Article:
Paddy Ashdown calls for Troubles torture inquiry
The former Liberal Democrat leader Lord Ashdown has called for an inquiry into claims of torture by the Army during the Northern Ireland Troubles.
A human rights organisation said it had uncovered documents which revealed waterboarding and electric shocks were used in Northern Ireland in the 1970s.
The Pat Finucane Centre (PFC) said the allegations of torture were known at the highest political levels.
The government said it would not comment on specific allegations.
It added that it viewed torture as "abhorrent".
Waterboarding is an interrogation process that causes the subject to experience the sensation of drowning.
In 2012, a BBC documentary, Inside the Torture Chamber, broadcast claims that the practice was used 40 years ago.
On Wednesday night, Channel Four broadcast similar allegations in relation to the Parachute Regiment in the 1970s.
Documents uncovered by the Pat Finucane Centre (PFC) are said to include the minutes of a meeting between the then Prime Minister Edward Heath and the Irish Taoiseach (PM) Jack Lynch.
In the meeting, Mr Lynch raised concerns to the prime minister about the treatment of an epileptic prisoner who had been interrogated five times.
"He was forced to lie on his back on the floor, a wet towel was then placed over his head and water poured over it to give him the impression that he would be suffocated," Mr Lynch is reported as saying.
Lord Ashdown, who commanded troops in Belfast in the 1970s, said he was not surprised by the allegations.
"I think it is utterly destructive, it corrupts and invades the whole of society and I don't think the intelligence is at all useful either," Lord Ashdown told BBC Radio Foyle.
"I strongly suspect that not every unit in Belfast would have observed the same principles and it does not surprise me that this did go on."
In 2012, Liam Holden told the BBC about his experience of waterboarding.
He was 19 at the time and was being questioned by members of the Parachute Regiment about the murder of a soldier, Private Frank Bell.
Mr Holden said he was taken from his home and brought to an Army post at a school, where he was held for almost five hours.
'Wrong, immoral, illegal'
When asked if there should be an inquiry into allegations of army torture, Lord Ashdown said: "The blunt answer is yes."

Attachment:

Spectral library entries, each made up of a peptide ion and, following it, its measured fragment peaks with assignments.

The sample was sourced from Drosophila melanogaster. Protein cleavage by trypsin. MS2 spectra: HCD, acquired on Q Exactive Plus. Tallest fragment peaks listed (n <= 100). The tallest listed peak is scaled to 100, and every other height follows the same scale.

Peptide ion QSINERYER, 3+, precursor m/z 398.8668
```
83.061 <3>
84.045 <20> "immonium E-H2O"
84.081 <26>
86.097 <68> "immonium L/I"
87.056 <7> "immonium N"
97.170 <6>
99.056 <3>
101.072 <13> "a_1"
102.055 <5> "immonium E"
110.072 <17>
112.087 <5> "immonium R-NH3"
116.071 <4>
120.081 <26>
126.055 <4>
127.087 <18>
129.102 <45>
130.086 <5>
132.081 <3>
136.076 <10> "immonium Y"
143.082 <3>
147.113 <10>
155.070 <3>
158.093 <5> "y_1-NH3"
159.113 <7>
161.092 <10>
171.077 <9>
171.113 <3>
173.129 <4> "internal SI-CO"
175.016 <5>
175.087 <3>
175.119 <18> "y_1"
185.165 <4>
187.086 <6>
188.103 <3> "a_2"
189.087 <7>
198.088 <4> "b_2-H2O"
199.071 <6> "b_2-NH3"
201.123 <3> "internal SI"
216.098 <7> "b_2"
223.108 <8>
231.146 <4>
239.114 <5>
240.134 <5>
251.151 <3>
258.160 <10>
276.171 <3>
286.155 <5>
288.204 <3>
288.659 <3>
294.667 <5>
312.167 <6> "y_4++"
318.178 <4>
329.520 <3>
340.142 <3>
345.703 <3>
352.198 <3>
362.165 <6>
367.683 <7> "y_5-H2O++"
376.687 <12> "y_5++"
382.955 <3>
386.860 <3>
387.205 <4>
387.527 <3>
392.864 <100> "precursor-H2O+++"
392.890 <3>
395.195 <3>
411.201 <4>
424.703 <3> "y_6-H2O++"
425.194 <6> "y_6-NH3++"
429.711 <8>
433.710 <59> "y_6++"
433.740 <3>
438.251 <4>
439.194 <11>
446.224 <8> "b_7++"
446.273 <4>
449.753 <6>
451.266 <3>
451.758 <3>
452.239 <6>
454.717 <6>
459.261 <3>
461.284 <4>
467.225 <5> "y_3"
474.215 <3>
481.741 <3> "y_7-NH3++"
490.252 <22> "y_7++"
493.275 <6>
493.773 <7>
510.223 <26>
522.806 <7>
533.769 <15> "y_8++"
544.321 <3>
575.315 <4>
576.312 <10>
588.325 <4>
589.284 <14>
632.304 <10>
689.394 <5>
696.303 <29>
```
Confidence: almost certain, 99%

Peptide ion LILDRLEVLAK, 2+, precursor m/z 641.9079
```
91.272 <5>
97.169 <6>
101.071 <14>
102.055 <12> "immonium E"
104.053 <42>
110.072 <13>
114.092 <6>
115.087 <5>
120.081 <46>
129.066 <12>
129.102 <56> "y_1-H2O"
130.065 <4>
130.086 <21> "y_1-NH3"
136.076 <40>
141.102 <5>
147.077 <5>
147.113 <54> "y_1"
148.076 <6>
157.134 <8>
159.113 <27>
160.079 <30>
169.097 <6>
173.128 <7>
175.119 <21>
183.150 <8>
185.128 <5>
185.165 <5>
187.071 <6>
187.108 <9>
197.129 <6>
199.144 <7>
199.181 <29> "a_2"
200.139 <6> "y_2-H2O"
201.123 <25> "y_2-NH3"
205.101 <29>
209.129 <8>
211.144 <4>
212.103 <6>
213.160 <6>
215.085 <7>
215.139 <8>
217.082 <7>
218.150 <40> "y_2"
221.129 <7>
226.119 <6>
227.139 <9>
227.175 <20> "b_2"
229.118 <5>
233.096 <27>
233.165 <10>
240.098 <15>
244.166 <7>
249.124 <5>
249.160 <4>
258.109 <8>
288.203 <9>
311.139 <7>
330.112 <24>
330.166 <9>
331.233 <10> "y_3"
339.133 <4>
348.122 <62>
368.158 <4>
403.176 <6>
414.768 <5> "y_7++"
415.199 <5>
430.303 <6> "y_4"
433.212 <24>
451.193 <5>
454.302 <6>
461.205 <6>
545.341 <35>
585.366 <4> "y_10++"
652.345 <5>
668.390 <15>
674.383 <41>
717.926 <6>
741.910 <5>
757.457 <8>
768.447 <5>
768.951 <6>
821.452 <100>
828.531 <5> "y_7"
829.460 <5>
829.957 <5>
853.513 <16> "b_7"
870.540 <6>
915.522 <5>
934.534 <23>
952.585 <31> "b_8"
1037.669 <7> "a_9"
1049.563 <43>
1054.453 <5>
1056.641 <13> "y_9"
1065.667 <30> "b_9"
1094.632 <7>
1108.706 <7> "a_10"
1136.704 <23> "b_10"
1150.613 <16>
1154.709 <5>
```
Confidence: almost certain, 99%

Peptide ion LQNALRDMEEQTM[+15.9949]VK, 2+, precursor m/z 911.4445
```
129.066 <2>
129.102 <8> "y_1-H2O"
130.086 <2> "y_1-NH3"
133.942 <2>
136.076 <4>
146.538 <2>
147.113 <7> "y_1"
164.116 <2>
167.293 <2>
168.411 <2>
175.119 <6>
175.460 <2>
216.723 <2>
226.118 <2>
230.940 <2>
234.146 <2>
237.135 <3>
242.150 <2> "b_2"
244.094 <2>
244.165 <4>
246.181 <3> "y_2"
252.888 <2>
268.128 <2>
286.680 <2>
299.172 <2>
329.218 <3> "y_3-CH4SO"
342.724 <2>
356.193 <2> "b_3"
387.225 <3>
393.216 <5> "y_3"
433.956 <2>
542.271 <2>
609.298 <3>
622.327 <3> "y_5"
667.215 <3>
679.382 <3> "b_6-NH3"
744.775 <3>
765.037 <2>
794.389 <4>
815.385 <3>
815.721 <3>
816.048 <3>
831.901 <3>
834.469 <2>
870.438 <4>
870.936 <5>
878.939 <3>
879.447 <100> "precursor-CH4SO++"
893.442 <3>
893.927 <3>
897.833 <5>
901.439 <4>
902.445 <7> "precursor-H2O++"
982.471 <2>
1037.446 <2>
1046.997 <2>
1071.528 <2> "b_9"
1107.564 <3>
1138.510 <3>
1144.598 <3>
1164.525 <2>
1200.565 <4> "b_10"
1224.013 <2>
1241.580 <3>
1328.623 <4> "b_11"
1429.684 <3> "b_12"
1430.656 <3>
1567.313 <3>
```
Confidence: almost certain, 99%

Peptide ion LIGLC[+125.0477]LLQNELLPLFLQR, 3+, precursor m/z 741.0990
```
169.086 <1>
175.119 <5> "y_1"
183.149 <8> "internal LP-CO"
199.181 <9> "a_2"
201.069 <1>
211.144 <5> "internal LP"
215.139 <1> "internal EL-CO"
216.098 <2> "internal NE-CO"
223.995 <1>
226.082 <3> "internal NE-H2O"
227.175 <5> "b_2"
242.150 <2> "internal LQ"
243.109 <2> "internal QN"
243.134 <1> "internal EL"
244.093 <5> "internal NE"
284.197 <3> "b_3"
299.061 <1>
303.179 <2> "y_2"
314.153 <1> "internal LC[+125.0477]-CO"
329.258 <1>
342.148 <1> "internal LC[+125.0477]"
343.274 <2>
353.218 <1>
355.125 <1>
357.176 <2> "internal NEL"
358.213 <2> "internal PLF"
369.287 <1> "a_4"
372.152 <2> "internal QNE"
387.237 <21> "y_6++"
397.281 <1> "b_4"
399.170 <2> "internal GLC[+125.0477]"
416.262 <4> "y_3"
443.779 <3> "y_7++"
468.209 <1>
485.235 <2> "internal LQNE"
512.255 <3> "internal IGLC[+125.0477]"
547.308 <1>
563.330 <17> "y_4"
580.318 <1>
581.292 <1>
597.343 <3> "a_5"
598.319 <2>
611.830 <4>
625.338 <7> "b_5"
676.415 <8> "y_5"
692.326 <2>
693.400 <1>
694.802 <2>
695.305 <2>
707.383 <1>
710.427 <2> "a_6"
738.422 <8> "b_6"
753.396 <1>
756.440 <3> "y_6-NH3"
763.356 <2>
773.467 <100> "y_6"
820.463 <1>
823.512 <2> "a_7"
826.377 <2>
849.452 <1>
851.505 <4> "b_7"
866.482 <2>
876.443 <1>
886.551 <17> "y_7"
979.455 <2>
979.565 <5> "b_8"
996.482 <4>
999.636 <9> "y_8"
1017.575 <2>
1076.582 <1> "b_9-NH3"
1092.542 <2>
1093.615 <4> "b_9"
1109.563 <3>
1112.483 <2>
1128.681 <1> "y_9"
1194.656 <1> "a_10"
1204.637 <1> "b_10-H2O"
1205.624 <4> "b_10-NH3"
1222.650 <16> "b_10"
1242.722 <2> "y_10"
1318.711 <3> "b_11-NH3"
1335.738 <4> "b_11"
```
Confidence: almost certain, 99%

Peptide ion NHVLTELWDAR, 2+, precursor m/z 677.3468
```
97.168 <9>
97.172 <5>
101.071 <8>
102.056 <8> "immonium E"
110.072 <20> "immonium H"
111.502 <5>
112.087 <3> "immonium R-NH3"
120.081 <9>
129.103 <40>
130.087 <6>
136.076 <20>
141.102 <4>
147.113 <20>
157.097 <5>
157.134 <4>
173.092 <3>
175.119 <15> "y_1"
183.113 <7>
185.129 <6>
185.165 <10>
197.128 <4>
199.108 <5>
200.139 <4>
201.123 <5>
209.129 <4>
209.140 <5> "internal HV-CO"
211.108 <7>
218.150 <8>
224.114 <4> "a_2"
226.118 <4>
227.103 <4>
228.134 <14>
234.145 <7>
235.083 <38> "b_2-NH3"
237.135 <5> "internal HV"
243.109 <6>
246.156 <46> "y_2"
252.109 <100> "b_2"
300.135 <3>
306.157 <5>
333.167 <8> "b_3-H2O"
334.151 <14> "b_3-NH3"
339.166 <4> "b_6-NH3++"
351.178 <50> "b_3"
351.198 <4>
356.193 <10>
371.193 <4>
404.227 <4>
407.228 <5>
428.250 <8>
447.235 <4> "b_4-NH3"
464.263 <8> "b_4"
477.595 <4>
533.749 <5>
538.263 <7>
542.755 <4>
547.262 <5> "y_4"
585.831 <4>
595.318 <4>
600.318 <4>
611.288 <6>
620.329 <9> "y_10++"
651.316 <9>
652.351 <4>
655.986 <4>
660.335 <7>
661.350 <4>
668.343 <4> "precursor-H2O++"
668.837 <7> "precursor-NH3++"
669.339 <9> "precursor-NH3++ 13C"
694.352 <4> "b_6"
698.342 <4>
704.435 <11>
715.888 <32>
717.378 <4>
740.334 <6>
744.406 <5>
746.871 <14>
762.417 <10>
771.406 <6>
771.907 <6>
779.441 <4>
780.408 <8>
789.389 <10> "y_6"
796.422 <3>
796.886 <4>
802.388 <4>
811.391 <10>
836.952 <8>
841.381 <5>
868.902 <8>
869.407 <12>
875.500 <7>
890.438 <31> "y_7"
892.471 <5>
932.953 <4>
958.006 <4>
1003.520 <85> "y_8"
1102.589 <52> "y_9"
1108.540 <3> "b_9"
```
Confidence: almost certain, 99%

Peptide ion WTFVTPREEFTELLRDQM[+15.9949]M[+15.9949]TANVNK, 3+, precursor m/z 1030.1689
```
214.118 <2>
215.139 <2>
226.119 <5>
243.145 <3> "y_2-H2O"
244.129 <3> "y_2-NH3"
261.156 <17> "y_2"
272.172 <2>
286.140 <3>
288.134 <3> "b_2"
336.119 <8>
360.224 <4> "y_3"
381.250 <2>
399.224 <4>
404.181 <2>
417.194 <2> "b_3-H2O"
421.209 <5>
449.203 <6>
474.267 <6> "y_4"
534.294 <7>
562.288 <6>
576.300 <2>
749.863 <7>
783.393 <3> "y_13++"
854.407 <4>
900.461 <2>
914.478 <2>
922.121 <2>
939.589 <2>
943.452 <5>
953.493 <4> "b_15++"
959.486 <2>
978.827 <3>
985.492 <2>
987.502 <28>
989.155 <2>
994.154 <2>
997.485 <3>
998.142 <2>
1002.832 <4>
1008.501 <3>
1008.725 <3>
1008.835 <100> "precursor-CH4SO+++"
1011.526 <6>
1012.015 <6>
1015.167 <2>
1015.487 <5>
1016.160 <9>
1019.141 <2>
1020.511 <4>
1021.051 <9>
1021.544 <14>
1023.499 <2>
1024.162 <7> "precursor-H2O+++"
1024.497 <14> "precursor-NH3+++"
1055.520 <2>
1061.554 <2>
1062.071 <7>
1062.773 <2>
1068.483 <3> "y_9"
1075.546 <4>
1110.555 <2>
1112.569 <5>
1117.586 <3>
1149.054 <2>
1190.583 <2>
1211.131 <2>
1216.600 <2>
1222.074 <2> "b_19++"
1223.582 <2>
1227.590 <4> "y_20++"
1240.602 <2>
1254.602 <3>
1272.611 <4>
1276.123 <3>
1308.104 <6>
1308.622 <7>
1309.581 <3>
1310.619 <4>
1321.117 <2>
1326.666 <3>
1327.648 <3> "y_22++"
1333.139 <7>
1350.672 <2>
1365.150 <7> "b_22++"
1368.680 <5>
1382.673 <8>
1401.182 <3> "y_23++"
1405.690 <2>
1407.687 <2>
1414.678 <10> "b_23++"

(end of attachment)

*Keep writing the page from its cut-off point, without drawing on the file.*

"If it is the case that these forms of torture were used, if there is documentary evidence to prove it, and if there is a case that the government was aware of it and hid it, then it is important those facts come out," he said.
"I do not believe that the government would have sanctioned these at a high level but it does appear to be the case that they certainly hid the facts and I find that unacceptable.
"This must now come out in detail and I hope the secretary of state makes the appropriate response."
The Pat Finucane Centre welcomed Lord Ashdown's comments.
"His immediate response is to say we must look at this, if it happened it must be investigated and I would hope that would be the response of others," said the centre's Paul O'Connor.
"I suppose the challenge now is to the secretary of state. What is he going to do about this new evidence?
"What we do know is that if methods are used that are entirely wrong, immoral, illegal and if nothing is done about it, they will be used again."
Sinn Féin's Pat Sheehan said: "The British state has done all in its power to cover up the extent of the role its forces played in the conflict including torture and the murder of Irish citizens.
"The British Secretary of State is attempting to legalise the policy of impunity enjoyed by British soldiers and state forces during the conflict.
"No party to the conflict should be above the law and the British government needs to end the cover ups and delays which have halted the implementation of the legacy mechanisms agreed in the Stormont House talks to deal with the legacy of the past," he added.